In 1848, after an Army platoon escorting a wagon train of homesteaders to a fort is attacked, Col. Pollard holds an informal hearing in his office. When Pollard reveals his suspicion that a spy has been operating in their midst, an angry homesteader named Mr. Simms accuses Red Hawk, an Indian guide, of being the spy. This prompts Red Hawk's partner, an Army scout named Davy Crockett, who shares his famous uncle's name, to give the following testimony: During the long journey to the fort, Davy and Red Hawk learn about the threat of a local Indian uprising. After they rescue a lone wagon from some braves, Davy and Red Hawk meet passenger Frances Oatman, who is part Kiowa Indian. Frances says that she hired her supposedly deaf-mute driver, Ben, for the journey west in search of a teaching job, and Davy encourages her to join the wagon train. One night, at the homesteaders' camp, Red Hawk learns that an attack is imminent, so he and Davy inform Capt. Weightman. Just then, a messenger arrives with news that braves from other tribes are gathering in preparation for battle. Inside his tent at the camp, Weightman is assured by the spy, an Indian chief named Lone Eagle who is posing as Weightman's trusted Indian agent, that a general uprising is unlikely. Suspicious of Frances, Red Hawk sneaks into her wagon and learns that she attended a missionary school for Indians. Later, Davy overhears Ben speaking to an Indian stable hand and realizes that Frances lied about him. The next morning, Davy, Red Hawk and the cavalry ride out with the wagon train, followed by Lone Eagle and the Indian stable hand. Davy, who has purposely left their route undecided, refuses to say which of two mountain passes they will take. When the road forks, Davy picks the dry South Pass, knowing that the camp will be warned that there will be no water for the next leg of the journey. Davy then instructs Red Hawk to follow anyone who leaves the camp. Once everyone is asleep, Davy captures Ben trying to sneak away and learns that he is spying for Lone Eagle. Meanwhile, Red Hawk follows Frances when she tries to slip away from the camp to warn her father, Lone Eagle. The next morning, Lone Eagle sends braves from several tribes to ambush the wagon train at South Pass. When Frances overhears her father vowing to kill women and children, she decides to return to warn Davy and Red Hawk of the attack, but they refuse to believe her until a messenger arrives with the same warning. Later, while returning with news of the altered route, a messenger is shot, and the message intercepted. Lone Eagle then quickly moves his braves to the new location. Marching well ahead of the homesteaders, the cavalry enters the pass, and the Indians use explosives to cause an avalanche, which cuts off the cavalry from the homesteaders. In order to get back to where the homesteaders are being attacked by braves, Davy uses a wagon full of explosives to blast a hole through the side of the avalanche. After they are rescued, the homesteaders are escorted safely to the fort, where Pollard decides to dismiss the charges against Frances and hire her as the fort's teacher. +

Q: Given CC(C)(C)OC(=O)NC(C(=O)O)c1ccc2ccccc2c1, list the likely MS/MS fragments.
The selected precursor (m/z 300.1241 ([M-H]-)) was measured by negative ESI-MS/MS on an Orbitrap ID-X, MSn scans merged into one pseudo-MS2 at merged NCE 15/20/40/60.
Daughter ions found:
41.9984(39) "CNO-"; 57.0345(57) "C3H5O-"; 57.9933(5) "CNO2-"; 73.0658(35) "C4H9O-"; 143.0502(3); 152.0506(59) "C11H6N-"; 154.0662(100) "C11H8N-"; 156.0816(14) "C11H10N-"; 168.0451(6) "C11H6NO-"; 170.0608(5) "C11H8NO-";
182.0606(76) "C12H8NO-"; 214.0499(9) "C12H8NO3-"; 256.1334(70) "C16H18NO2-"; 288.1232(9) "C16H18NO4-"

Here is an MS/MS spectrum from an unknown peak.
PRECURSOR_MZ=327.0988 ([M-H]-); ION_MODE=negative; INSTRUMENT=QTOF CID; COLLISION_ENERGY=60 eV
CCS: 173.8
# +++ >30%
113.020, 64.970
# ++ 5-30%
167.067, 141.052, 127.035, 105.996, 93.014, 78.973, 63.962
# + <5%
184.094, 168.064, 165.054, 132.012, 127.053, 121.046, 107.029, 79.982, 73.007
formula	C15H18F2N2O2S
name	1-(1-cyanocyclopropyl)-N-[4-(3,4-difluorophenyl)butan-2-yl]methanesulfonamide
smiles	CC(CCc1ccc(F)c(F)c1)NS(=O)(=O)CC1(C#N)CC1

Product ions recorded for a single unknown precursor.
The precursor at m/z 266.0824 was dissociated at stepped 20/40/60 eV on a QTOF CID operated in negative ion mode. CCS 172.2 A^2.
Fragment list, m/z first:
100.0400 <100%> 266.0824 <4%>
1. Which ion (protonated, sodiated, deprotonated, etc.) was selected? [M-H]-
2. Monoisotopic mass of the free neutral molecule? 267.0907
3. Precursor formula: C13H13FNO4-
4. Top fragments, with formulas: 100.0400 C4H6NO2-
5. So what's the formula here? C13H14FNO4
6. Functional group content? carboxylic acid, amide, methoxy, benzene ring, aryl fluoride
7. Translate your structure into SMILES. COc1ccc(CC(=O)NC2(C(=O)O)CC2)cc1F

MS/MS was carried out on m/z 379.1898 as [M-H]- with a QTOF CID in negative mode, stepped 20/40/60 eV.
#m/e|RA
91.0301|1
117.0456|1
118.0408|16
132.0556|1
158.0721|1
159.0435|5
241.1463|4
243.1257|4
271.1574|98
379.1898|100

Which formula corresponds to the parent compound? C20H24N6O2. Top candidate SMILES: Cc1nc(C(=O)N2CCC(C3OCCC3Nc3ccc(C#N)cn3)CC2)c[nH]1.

Legend
Viewed by AFI
Partially Viewed
Offscreen Credit
Name Occurs Before Title
AFI Life Achievement Award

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The American Film Institute is grateful to Sir Paul Getty KBE and the Sir Paul Getty KBE Estate for their dedication to the art of the moving image and their support for the AFI Catalog of Feature Films and without whose support AFI would not have been able to achieve this historical landmark in this epic scholarly endeavor.